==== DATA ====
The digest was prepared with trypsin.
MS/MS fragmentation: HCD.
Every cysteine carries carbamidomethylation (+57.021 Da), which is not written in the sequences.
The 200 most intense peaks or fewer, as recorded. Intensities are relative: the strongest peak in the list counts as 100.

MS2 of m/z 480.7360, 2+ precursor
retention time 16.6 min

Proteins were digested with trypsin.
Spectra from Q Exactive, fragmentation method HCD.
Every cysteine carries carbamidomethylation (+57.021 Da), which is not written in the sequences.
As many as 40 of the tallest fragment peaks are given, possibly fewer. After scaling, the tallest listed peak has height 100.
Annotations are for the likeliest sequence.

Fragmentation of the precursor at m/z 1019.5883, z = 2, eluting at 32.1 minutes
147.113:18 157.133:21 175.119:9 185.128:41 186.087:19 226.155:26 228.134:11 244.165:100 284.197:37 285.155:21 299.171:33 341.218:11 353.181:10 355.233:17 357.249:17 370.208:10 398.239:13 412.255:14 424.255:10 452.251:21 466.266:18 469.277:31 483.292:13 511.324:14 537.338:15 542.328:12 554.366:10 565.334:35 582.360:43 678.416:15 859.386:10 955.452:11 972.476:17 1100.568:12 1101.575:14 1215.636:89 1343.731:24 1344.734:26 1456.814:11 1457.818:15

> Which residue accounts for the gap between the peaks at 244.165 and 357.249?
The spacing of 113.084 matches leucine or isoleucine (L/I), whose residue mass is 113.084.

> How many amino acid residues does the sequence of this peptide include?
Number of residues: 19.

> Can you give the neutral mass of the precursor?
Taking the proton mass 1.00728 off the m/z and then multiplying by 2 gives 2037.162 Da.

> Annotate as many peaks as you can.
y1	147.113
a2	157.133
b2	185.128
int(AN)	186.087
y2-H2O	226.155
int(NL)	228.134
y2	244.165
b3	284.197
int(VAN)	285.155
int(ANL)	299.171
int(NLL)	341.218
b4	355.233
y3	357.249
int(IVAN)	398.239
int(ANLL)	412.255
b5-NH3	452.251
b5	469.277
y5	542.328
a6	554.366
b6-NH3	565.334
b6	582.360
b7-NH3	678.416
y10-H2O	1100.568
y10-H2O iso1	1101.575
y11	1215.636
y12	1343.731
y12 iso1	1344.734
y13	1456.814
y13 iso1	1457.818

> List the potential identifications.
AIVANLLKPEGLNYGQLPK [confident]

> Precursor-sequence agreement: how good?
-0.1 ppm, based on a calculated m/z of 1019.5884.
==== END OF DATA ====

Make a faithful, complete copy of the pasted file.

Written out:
The digest was prepared with trypsin.
MS/MS fragmentation: HCD.
Every cysteine carries carbamidomethylation (+57.021 Da), which is not written in the sequences.
The 200 most intense peaks or fewer, as recorded. Intensities are relative: the strongest peak in the list counts as 100.

MS2 of m/z 480.7360, 2+ precursor
retention time 16.6 min

Proteins were digested with trypsin.
Spectra from Q Exactive, fragmentation method HCD.
Every cysteine carries carbamidomethylation (+57.021 Da), which is not written in the sequences.
As many as 40 of the tallest fragment peaks are given, possibly fewer. After scaling, the tallest listed peak has height 100.
Annotations are for the likeliest sequence.

Fragmentation of the precursor at m/z 1019.5883, z = 2, eluting at 32.1 minutes
147.113:18 157.133:21 175.119:9 185.128:41 186.087:19 226.155:26 228.134:11 244.165:100 284.197:37 285.155:21 299.171:33 341.218:11 353.181:10 355.233:17 357.249:17 370.208:10 398.239:13 412.255:14 424.255:10 452.251:21 466.266:18 469.277:31 483.292:13 511.324:14 537.338:15 542.328:12 554.366:10 565.334:35 582.360:43 678.416:15 859.386:10 955.452:11 972.476:17 1100.568:12 1101.575:14 1215.636:89 1343.731:24 1344.734:26 1456.814:11 1457.818:15

> Which residue accounts for the gap between the peaks at 244.165 and 357.249?
The spacing of 113.084 matches leucine or isoleucine (L/I), whose residue mass is 113.084.

> How many amino acid residues does the sequence of this peptide include?
Number of residues: 19.

> Can you give the neutral mass of the precursor?
Taking the proton mass 1.00728 off the m/z and then multiplying by 2 gives 2037.162 Da.

> Annotate as many peaks as you can.
y1	147.113
a2	157.133
b2	185.128
int(AN)	186.087
y2-H2O	226.155
int(NL)	228.134
y2	244.165
b3	284.197
int(VAN)	285.155
int(ANL)	299.171
int(NLL)	341.218
b4	355.233
y3	357.249
int(IVAN)	398.239
int(ANLL)	412.255
b5-NH3	452.251
b5	469.277
y5	542.328
a6	554.366
b6-NH3	565.334
b6	582.360
b7-NH3	678.416
y10-H2O	1100.568
y10-H2O iso1	1101.575
y11	1215.636
y12	1343.731
y12 iso1	1344.734
y13	1456.814
y13 iso1	1457.818

> List the potential identifications.
AIVANLLKPEGLNYGQLPK [confident]

> Precursor-sequence agreement: how good?
-0.1 ppm, based on a calculated m/z of 1019.5884.